dulous rank of vast tassels that swung from that sada dle, and clanging against the iron shovel of a stirrup that propped the warrior's knees up toward his chin, was a crooked, silver-clad scimetar of such awful dimensions and such implacable expression that no man might hope to look upon it and not shudder. The fringed and bedizened prince whose privilege it is to ride the pony and lead the elephant into a country village is poor and naked compared to this chaos of paraphernalia, and the happy vanity of the one is the very poverty of satisfaction compared to the majestic serenity, the overwhelming complacency of the other.
“ Who is this? What is this?" That was the trembling inquiry all down the line.
“Our guard! From Galilee to the birthplace of the Saviour, the country is infested with fierce Bedouins, whose sole happiness it is, in this life, to cut and stab and mangle and murder unoffending Christians. Allah be with us!"
“Then hire a regiment! Would you send us out among these desperate hordes, with no salvation in our utmost need but this old turret?"
The dragoman laughed not at the facetiousness of the simile, for verily, that guide or that courier or that dragoman never yet lived upon earth who had in him the faintest appreciation of a joke, even though that joke were so broad and so ponderous that if it fell on him it would flatten him out like a postage-stamp- the dragoman laughed, and then,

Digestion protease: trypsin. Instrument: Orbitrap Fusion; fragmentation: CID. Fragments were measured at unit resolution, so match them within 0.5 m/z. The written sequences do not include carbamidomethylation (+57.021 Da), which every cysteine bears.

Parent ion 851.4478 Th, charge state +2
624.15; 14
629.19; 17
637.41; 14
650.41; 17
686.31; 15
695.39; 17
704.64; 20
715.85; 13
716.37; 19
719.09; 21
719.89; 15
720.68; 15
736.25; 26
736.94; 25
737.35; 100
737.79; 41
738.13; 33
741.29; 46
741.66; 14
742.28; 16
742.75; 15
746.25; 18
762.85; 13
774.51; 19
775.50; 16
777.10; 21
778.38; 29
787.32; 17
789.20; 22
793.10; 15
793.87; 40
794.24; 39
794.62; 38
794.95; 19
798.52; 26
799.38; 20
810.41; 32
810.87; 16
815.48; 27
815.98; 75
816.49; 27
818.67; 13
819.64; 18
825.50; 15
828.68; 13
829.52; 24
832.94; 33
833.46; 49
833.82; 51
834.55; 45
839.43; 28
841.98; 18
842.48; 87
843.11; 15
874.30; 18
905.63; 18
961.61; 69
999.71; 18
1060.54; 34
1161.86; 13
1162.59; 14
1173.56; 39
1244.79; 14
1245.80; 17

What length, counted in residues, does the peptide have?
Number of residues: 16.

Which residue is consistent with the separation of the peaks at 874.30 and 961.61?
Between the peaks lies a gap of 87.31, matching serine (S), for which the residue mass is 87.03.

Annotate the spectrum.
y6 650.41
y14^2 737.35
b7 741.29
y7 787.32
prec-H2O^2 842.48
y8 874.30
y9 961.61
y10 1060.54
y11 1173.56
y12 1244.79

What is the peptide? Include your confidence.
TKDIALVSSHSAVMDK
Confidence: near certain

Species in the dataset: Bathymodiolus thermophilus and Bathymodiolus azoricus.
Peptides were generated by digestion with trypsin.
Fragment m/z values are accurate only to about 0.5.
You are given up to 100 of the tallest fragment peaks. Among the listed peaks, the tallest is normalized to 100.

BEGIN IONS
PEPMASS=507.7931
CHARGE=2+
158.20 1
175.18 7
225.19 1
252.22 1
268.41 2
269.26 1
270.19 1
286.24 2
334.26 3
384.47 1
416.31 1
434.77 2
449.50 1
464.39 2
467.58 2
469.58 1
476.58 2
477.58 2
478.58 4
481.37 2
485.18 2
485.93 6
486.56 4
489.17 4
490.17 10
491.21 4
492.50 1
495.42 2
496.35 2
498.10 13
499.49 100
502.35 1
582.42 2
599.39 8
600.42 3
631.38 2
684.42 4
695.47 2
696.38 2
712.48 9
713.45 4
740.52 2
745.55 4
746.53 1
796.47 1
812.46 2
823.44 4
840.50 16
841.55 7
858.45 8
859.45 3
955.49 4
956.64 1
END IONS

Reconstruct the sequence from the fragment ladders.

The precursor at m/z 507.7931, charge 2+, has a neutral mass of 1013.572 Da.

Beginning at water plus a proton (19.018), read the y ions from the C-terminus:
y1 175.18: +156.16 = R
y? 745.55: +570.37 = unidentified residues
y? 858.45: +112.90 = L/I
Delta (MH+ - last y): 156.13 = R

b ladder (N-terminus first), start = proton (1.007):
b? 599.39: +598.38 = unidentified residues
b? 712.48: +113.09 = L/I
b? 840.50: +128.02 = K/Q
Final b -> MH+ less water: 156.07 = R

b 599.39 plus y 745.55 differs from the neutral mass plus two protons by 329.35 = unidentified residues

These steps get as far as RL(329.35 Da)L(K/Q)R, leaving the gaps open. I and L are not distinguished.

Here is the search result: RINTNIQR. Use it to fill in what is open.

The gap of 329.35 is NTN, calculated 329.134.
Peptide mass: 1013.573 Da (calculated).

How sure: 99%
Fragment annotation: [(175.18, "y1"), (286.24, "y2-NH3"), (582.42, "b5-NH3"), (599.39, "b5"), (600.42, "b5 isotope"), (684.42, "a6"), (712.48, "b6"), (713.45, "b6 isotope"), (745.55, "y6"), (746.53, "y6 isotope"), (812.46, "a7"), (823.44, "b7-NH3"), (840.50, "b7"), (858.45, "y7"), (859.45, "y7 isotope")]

emboldened by some thought that was in his brain, no doubt, proceeded to extremities and winked.
In straits like these, when a man laughs, it is encouraging; when he winks, it is positively reassuring. He finally intimated that one guard would be sufficient to protect us, but that that one was an absolute necessity. It was because of the moral weight his awful panoply would have with the Bedouins. Then I said we didn't want any guard at all. If one fantastic vagabond could protect eight armed Christians and a pack of Arab servants from all harm, surely that detachment could protect themselves. He shook his head doubtfully. Then I said, just think of how it looks -- think of how it would read, to selfreliant Americans, that we went sneaking through this deserted wilderness under the protection of this masquerading Arab, who would break his neck getting out of the country if a man that was a man ever started after him. It was a mean, low, degrading position. Why were we ever told to bring navy revolvers with us if we had to be protected at last by this infamous star-spangled scum of the desert? These appeals were vain
vain — the dragoman only smiled and shook his head.
I rode to the front and struck up an acquaintance with King Solomon-in-all-his-glory, and got him to show me his lingering eternity of a gun.
It had a rusty flint lock; it was ringed and barred and plated with silver from end to end, but it was as desperately out of the perpendicular as are the billiard cues of